As Little Rock continues to see a steady development pattern toward the north west corner of the city, the rapid expansion along one corridor, Kanis Road, has brought pause to some area residents and developers who've been at odds.
In January of this year, the Little Rock City Planning Commission considered two proposals for multi-family apartment units along Kanis Rd.
Chi was proposing Phase 2 of that development and said construction on the units would be accompanied by hundreds of thousands of dollars in infrastructure improvements.
“Because in the past it has experienced a lot of, not neglect, but it's been relatively undeveloped and property values have been stagnant and has not seen a lot of improvement until recently,” he told the 13 member commission.
But the proposals faced a largely negative response by area residents who said plans still would not address major concerns about infrastructure, like the crumbling but oft-traveled two-lane Kanis Road.
The planning commission unanimously denied Chi and Rowan Development the permits to build the units. But the prospect of further development remains.
“Little Rock's never been a real high growth market, but it's a growing market, steadily growing. And I think it will continue to march out to the west-central and northwest, because that's where the available land is,” said Ted Bailey, a consultant with the Multi-Family Group.
Bailey analyzes the regional demand for apartment buildings. Talking at a local coffee shop, he says the demand for medium to high end apartments is especially high for millennials, who are increasingly less likely to buy single-family homes.
“Trying to get a mortgage nowadays, it's a little tougher process. Even though some lenders are starting to loosen their standards. So it's harder to qualify for a loan. It's harder to come up with a down-payment, because their paying back student debt. The economy has hurt them. They've been hurt more than other age groups. And plus, they have a propensity to lease anyway,” he said.
At the corner of Cooper Orbit and Kanis, work is underway on a 168-unit apartment complex called Panther Branch. Its approval mobilized those who felt the city was approving unheedful development too quickly.
“We don't want our property values to go down because it's cement city on Kanis and you can't get into our homes or out of our homes. So we're just trying to work with what's happening and be a little more realistic,” said Jena McDonnell is the president of the Woods Hole Property Owners Association.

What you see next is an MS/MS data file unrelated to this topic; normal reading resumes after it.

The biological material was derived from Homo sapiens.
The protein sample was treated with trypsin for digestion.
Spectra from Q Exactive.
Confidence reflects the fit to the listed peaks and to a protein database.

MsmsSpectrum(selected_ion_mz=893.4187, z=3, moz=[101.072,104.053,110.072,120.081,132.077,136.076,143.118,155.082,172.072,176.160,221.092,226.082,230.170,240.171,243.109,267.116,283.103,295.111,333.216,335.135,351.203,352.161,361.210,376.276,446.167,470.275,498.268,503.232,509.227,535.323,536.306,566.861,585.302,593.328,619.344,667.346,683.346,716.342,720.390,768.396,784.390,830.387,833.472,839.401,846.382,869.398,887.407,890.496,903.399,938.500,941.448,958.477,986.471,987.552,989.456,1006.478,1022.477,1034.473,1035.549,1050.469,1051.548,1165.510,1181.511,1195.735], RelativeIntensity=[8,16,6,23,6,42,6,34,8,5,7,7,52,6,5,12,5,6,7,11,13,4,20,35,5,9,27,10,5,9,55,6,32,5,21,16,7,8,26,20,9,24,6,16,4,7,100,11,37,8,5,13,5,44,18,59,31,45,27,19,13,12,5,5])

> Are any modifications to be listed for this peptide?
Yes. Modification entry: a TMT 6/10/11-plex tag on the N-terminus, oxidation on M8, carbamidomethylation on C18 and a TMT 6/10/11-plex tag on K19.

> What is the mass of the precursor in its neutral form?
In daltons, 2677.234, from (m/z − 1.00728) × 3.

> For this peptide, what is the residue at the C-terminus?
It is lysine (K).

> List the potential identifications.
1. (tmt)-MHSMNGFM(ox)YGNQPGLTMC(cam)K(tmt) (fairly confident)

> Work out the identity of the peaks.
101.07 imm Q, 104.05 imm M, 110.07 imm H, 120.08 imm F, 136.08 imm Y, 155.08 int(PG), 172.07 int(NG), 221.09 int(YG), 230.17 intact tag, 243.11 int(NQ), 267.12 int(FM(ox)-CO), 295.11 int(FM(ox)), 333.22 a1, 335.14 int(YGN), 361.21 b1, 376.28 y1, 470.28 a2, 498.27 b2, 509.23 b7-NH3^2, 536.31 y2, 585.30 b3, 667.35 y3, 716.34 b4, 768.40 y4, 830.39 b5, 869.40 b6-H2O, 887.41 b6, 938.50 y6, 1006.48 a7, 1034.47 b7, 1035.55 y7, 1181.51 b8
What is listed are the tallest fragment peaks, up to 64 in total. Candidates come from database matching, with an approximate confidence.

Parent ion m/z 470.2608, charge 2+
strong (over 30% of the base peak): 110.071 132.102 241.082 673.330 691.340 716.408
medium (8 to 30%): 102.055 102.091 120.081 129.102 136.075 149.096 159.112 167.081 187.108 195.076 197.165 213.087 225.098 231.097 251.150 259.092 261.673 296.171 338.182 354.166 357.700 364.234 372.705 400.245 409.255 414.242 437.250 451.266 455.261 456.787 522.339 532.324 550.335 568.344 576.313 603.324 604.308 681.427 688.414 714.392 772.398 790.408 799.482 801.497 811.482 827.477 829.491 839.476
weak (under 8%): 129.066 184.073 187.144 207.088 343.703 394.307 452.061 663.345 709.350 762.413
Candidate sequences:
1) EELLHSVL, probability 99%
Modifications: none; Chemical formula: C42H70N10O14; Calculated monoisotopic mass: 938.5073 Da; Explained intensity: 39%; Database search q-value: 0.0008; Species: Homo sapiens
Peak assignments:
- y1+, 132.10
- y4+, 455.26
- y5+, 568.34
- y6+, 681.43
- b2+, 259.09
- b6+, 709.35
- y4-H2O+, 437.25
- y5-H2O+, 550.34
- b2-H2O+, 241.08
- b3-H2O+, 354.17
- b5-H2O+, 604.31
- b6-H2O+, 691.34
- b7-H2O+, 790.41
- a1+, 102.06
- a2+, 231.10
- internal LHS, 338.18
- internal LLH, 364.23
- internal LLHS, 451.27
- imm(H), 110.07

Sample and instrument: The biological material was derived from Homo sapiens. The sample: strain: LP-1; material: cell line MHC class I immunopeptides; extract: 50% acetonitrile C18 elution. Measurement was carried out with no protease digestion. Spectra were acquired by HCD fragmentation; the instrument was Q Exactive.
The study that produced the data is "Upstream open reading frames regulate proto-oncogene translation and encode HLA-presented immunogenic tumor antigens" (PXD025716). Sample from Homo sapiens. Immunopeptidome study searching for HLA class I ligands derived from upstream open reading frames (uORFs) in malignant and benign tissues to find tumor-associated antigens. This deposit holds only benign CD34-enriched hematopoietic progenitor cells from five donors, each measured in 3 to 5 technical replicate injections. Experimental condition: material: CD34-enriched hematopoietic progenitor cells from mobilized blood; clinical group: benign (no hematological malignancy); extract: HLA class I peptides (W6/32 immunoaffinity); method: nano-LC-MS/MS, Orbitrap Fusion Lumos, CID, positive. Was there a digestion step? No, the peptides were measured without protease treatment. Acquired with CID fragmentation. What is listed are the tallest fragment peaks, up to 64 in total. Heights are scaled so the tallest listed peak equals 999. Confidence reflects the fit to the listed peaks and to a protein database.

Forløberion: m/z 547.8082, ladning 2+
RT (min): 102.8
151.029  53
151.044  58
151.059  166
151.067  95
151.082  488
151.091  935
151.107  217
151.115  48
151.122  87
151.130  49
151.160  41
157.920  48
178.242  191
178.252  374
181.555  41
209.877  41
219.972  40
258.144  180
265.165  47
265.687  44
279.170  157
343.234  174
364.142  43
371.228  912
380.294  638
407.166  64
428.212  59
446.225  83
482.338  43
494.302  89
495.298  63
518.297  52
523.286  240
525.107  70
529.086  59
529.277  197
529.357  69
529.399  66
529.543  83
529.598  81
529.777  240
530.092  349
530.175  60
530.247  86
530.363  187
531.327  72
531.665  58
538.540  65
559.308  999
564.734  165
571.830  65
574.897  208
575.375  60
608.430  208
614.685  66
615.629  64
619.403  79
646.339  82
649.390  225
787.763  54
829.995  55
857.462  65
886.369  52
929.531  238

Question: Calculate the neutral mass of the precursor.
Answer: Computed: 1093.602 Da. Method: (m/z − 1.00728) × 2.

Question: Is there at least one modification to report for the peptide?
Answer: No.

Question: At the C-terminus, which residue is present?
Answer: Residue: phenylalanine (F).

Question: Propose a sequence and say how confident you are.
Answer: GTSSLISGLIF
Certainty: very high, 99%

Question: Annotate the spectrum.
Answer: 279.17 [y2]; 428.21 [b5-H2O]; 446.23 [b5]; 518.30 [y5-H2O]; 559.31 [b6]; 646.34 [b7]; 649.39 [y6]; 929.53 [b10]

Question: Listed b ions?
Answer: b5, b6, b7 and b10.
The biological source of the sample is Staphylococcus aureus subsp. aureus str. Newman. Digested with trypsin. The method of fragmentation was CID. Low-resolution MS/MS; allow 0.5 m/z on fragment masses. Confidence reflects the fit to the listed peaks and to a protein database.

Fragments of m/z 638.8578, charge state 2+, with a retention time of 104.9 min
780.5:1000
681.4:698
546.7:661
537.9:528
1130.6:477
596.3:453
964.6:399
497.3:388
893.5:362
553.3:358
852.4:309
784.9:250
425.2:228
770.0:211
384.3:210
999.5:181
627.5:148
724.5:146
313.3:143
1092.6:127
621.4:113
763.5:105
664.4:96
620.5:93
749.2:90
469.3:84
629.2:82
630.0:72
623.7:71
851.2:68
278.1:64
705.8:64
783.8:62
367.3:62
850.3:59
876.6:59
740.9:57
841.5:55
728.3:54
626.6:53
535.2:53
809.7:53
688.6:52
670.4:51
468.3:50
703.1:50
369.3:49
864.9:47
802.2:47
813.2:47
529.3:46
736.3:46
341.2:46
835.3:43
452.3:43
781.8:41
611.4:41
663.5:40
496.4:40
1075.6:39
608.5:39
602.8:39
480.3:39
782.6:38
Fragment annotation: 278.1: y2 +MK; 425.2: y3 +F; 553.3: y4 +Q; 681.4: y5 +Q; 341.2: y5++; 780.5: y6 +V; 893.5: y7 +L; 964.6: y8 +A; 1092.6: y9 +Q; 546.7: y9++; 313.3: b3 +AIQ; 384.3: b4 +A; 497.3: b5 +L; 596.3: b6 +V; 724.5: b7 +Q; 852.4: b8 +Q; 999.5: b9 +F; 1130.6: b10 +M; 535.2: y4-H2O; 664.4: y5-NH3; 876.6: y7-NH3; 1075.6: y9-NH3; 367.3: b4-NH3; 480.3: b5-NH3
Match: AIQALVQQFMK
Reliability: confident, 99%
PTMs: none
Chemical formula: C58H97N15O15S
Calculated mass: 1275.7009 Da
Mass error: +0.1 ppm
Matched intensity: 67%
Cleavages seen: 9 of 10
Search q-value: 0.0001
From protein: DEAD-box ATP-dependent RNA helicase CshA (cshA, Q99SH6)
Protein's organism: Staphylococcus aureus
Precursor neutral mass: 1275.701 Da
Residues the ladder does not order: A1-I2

She and Cathi Watkins of the Spring Valley Manor Neighborhood have been working on plans for a special zoning code requiring 'low-impact' residential and commercial structures, also known as a Design Overlay District. It would be established with the hope of maintaining as much of the natural character of the land as possible.
“The land already has curves. It has soil. It has soil that's growing plants now, so that's good soil. Why scrape it off and put it back? If you keep that soil, if you keep the plants, it could actually be more cost effective,” said Watkins.
On a tour of the neighborhood, they point out the area's infrastructure needs, like wider roads and traffic signals.
City code requires developers to improve land immediately adjacent to their property. But the city, with idling sales tax revenue and lack of support for development impact fees, seems unlikely to devote enough spending to infrastructure in the near future.
“Developing a corridor is a little bit like growing a plant,” said Jacob Chi.
Chi says he understands developers have to adhere to a delicate balance between catering to demand for housing and improving the land.
“You have to sow the seed first to get things going in order for development to occur the way it's supposed to,” he said.
Chi says it’s irresponsible of residents to think they can affect the nature of development without actually owning the land.
Others, like City Director Lance Hines, who represents a large part of the corridor, worry that over- regulating the area will have a negative effect on real estate investment.
But Cathi Watkins says, whatever happens along the corridor will have repercussions in neighboring areas.
“So if development is coming then we need it to be something we can live with because we're here for the long term. This neighborhood was built fifty years ago. And you can see it's still beautiful. We still take care of it.”
Watkins says the Design Overlay District may be the way to keep up that tradition.
For now, though, developers of the Kanis Corridor, who had previously been involved in meetings with citizens planning the Design Overlay District have recently stopped participating in the meetings. But those area residents hope that they can convince them to come back to what will likely be a months-long drafting process.